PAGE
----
Approaching Totnes station heading westwards, we were able to catch a glimpse of Totnes Castle above the rooftops, somewhere we were planning on visiting later on in our holiday and that will be covered in more detail in a guest post by Beth on the blog in the near future. A castle was built on the site soon after the Norman invasion of 1066 and the remaining keep and curtain wall were constructed in the 14th century. After Totnes, we have a brief stop before approaching Plymouth where the Train Manager announces we have a scheduled 15-minute stand. Although timetabled, I hadn’t realised that there was an extended wait at Plymouth, and it went someway to explaining why our journey west was scheduled to take longer than the earlier eastbound journey despite having less stops.

Departing Plymouth on schedule, we passed through the suburbs of the city and pass the Naval base of Devonport, where we are able to get a good view of HMS Albion, the flagship of the Royal Navy until the new HMS Queen Elizabeth assumes the role later in 2019. HMS Albion is an amphibious transport dock and carries troops and vehicles (up to the size of a Challenger II tank) which can be deployed by landing craft or via helicopter from the flight deck at the rear of the ship. HMS Albion is a total of 176m long, almost twice the length of the Class 220 we were travelling on and has a displacement of almost 20,000 tons.

HMS Albion moored at Devonport

As we leave the Plymouth suburbs, we slow to the 15 mph speed limit for crossing the Royal Albert Bridge and are lucky enough to enjoy the view of the Tamar Estuary as we cross it at sunset. Despite the maximum speed of all of the trains operating across this route being 125 mph, the geography of the line prevents any reaching these high speeds with the maximum speed at any point between Plymouth and Penzance being 75 mph and a lot of the distance being a maximum of 60 mph. This is part of the reason (combined with the multiple stops) it takes over 3 hours to travel the 133 miles between Penzance and Exeter, but only 2 to travel the 192 between Exeter and London Paddington.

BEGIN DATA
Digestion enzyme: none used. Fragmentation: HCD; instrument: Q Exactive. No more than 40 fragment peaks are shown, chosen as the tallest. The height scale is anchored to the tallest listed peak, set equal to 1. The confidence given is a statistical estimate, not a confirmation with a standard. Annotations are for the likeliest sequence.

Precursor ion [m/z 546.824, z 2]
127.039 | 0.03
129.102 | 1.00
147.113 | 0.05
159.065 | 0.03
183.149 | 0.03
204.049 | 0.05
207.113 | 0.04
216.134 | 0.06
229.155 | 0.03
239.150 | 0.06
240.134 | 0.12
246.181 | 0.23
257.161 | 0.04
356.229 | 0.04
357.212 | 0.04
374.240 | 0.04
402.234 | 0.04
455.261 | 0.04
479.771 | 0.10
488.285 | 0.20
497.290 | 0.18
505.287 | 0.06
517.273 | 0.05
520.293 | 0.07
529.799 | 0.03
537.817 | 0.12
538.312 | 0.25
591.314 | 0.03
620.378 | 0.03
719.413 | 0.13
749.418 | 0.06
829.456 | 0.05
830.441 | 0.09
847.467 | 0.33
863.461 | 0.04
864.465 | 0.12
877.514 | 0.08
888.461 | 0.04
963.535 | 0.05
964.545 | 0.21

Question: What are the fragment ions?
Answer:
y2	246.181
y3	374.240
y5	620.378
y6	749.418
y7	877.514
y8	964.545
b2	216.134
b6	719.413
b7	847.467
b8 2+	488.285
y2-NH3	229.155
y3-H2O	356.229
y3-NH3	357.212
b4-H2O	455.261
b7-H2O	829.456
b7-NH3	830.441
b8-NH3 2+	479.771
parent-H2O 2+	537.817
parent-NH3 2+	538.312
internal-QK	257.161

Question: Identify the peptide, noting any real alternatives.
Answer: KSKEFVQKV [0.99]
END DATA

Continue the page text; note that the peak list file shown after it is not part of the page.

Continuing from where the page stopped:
Having been up at 6am, both of us settle down for a nap for the final hour of the journey, but not before the Train Manager has come through the now empty (except for us) first class carriage and offered us more drinks and snacks. Pulling into Penzance we arrive exactly on time, which although expected, is impressive considering the train has started its journey over 7 hours previously in the north-west, stopped at 23 stations and passed through major railway junctions such as Birmingham New Street and Bristol Temple Meads on it’s way to the Britain’s most westerly station.

Crossing the Tamar at Sunset

In conclusion, the journey with CrossCountry was better than I had expected, with a reasonable first-class offering and a fairly comfortable journey. My only real complaint with the journey is that the seats on the Voyager trains could be improved, as on a three-hour journey they started to become uncomfortable. In comparison to the competitor on the route, GWR, CrossCountry’s offering is pretty much identical and with the price difference being negligible, in future I will choose whichever operator offers the best timings and would have no issues booking a CrossCountry service into Devon and Cornwall.

Punctuality    5* Comfort        3* Facilities     5* Cost           5* Overall        4.5*

Operator: CrossCountry Headcode: 1V61 Route:    EXD-PNZ Class:    First Seat:     A24 Date:     Saturday 11th May 2019